The Administrative Labour Tribunal (ALT) clarified the terms under the Act respecting labour standards (Act) that provide the new time limit for filing a psychological harassment complaint with the Commission des normes, de l’équité, de la santé et de la sécurité du travail (CNESST), in its recent decision, Dinu v. 9227-3754 Québec Inc. (Dinu) (available in French only).

AMENDMENTS

Previously, Section 123.7 of the Act provided that any complaint concerning psychological harassment had to be filed within 90 days of the last incidence of the offending behaviour. However, the Act to amend the Act respecting labour standards and other legislative provisions mainly to facilitate family-work balance, adopted by Quebec’s National Assembly on June 11, 2018 (Revised Act), extends this deadline from 90 days to two years. For more information about the Revised Act, please see our July 2018 Blakes Bulletin: Quebec’s Revised Act respecting labour standards: New Challenges for Employers.

The CNESST had indicated that it would analyze all new complaints of psychological harassment already filed and accept the filing thereof if the last incidence of the offending behavior occurred no later than two years prior to the coming into force of the Revised Act. Therefore, according to the CNESST, any complaint concerning behaviour of psychological harassment having occurred no later than June 12, 2016 would be admissible, as it would fall within the new two-year time limit provided for under the Revised Act.

ALT DECISION

In Dinu, the complainant had reported psychological harassment on January 31, 2018, but the last incidence of the offending conduct had occurred on October 13, 2016. The employer argued that the complaint was inadmissible, as the time limit then provided for under the Act had expired. The ALT hearing regarding this preliminary application for prescription was held on August 23, 2018, after the coming into force of the Revised Act.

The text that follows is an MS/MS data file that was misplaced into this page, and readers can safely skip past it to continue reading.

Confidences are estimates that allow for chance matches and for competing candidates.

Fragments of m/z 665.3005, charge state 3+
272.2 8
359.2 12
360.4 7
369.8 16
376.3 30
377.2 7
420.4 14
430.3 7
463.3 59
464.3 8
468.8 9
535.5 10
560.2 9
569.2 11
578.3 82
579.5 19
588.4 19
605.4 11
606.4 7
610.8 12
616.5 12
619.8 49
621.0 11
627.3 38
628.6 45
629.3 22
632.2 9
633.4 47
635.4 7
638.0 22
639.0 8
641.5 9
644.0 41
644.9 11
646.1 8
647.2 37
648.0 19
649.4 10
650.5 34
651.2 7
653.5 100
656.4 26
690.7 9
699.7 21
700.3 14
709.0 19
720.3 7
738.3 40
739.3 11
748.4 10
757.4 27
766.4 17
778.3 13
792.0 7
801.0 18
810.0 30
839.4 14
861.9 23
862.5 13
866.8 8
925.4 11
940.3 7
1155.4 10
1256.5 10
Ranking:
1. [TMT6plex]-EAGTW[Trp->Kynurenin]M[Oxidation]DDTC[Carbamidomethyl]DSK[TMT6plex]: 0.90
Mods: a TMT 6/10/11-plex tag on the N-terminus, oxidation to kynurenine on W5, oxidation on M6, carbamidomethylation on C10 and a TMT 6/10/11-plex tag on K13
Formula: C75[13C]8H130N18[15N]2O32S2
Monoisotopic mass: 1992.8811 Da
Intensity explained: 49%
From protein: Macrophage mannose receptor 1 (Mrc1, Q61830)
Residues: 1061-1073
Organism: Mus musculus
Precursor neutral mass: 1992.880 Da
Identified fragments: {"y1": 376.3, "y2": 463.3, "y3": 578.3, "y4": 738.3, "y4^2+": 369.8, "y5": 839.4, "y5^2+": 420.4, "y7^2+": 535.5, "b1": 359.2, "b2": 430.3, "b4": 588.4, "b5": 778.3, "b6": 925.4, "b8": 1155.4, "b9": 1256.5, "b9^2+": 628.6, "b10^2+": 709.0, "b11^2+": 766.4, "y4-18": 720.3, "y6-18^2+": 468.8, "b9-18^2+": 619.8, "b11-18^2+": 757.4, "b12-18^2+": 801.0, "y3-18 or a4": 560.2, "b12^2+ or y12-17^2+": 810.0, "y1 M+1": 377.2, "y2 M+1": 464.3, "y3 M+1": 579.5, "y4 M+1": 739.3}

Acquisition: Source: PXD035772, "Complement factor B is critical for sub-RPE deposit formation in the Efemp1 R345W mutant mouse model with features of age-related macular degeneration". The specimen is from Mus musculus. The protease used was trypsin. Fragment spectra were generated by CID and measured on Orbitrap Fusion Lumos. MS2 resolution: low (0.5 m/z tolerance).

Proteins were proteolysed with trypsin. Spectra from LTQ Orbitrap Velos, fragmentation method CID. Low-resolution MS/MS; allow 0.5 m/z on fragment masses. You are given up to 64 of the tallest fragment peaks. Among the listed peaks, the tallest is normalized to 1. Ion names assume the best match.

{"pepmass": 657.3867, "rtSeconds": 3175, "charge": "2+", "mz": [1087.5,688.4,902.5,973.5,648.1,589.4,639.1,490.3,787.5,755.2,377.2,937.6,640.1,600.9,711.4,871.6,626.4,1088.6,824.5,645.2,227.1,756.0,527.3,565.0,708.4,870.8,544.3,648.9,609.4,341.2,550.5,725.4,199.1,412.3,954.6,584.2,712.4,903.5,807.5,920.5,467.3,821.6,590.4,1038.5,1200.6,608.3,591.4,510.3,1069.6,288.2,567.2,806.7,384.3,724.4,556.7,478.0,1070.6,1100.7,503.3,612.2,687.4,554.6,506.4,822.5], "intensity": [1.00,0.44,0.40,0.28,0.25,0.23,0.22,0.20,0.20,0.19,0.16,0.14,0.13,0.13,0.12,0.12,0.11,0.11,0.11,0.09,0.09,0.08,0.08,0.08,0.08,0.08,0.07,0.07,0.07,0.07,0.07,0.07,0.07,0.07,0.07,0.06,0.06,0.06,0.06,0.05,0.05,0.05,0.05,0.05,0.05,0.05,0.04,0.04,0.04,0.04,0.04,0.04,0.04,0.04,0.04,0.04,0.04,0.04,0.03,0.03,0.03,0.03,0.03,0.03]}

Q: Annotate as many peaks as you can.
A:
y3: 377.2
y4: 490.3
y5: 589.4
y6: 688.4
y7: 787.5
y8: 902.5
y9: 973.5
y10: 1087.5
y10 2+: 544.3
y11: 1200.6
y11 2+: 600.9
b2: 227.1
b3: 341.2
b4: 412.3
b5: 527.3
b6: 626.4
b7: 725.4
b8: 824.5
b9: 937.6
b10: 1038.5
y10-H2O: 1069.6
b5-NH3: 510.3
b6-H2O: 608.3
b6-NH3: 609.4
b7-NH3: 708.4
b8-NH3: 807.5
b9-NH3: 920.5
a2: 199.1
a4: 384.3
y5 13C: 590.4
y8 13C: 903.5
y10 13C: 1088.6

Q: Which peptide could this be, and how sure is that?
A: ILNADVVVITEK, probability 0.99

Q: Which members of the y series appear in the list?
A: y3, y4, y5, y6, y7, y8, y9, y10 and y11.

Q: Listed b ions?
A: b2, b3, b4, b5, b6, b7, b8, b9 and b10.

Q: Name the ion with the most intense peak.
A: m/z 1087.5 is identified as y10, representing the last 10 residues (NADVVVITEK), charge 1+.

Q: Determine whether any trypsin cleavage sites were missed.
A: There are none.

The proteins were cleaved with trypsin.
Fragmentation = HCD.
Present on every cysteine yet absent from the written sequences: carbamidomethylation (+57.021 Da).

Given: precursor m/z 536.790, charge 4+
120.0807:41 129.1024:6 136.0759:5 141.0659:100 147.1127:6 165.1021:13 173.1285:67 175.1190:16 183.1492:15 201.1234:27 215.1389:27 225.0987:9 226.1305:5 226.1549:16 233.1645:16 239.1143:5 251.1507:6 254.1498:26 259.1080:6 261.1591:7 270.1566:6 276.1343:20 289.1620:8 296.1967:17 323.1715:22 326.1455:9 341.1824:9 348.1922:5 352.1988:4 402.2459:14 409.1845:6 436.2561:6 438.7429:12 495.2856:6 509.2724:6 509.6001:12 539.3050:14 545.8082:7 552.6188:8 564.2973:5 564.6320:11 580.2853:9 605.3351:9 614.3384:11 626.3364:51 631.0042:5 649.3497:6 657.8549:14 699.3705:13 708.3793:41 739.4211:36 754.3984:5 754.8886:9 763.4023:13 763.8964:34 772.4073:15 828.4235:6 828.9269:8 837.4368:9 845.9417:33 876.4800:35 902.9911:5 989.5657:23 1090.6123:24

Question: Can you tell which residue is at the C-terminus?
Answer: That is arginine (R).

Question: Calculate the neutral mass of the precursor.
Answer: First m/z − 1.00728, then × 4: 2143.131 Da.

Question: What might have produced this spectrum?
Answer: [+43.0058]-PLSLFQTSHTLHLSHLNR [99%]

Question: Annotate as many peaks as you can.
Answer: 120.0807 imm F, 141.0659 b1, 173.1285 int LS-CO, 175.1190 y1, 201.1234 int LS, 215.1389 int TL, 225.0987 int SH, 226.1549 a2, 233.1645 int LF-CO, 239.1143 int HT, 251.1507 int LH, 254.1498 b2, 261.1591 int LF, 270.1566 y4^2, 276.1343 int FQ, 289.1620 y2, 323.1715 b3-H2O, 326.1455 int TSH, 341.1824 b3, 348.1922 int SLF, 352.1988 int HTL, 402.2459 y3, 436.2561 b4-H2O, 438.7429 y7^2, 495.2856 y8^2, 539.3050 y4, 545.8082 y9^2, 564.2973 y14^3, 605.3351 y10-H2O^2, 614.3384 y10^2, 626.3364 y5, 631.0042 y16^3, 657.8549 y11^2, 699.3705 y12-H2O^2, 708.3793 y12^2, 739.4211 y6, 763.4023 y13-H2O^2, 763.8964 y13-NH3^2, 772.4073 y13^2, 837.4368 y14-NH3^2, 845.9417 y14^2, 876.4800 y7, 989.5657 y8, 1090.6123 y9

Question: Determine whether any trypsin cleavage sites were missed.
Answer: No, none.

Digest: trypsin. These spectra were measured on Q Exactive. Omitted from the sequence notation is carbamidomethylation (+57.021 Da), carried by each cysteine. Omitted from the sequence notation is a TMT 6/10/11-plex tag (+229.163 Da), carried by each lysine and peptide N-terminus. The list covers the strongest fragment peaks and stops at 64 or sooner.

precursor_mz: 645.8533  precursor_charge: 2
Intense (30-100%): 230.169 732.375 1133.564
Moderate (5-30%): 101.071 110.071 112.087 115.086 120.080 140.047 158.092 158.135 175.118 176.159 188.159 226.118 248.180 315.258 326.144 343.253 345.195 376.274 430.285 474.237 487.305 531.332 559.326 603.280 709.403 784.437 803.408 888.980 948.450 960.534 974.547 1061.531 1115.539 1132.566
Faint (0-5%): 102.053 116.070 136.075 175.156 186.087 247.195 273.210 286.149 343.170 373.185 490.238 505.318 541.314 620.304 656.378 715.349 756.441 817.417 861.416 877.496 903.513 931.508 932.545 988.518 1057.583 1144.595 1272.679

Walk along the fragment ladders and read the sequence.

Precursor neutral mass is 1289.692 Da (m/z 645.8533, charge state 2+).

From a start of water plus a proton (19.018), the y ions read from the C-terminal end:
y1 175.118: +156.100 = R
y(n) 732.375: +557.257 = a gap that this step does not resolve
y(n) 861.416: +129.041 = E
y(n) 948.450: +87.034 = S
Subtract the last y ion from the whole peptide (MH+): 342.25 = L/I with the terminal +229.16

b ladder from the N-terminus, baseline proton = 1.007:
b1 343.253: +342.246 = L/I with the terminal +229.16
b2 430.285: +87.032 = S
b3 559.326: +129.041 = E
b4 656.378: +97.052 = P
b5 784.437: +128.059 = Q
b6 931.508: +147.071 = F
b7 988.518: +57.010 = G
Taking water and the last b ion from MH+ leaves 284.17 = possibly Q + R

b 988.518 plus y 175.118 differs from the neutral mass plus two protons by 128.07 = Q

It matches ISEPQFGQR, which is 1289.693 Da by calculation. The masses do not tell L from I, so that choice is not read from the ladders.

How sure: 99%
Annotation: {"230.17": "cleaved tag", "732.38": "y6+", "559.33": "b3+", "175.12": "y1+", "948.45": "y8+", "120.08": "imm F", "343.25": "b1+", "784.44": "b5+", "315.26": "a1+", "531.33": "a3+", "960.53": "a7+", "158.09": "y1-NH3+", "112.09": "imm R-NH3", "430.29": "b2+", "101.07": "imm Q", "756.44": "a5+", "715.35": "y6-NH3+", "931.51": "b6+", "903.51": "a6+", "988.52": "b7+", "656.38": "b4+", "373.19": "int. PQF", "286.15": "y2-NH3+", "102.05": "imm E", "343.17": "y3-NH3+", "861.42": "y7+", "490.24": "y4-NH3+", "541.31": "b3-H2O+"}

The ALT found that without a clear indication from the legislator regarding the retroactive effect of the Revised Act, an extinguished right cannot be revived. Therefore, if the 90-day time limit for the last incidence of the offending conduct has expired prior to June 12, 2018, the right to file a complaint will not be revived or extended under the Revised Act.

Notwithstanding the Revised Act, and pursuant to Section 15 of the Act to establish the Administrative Labour Tribunal, the ALT maintains the power to extend a time limit or relieve a person from the consequences of failing to act within the allotted time in certain circumstances. For example, the ALT may extend a time limit if it believes that the person could not reasonably have acted within that time and if no other party suffers serious harm as a result.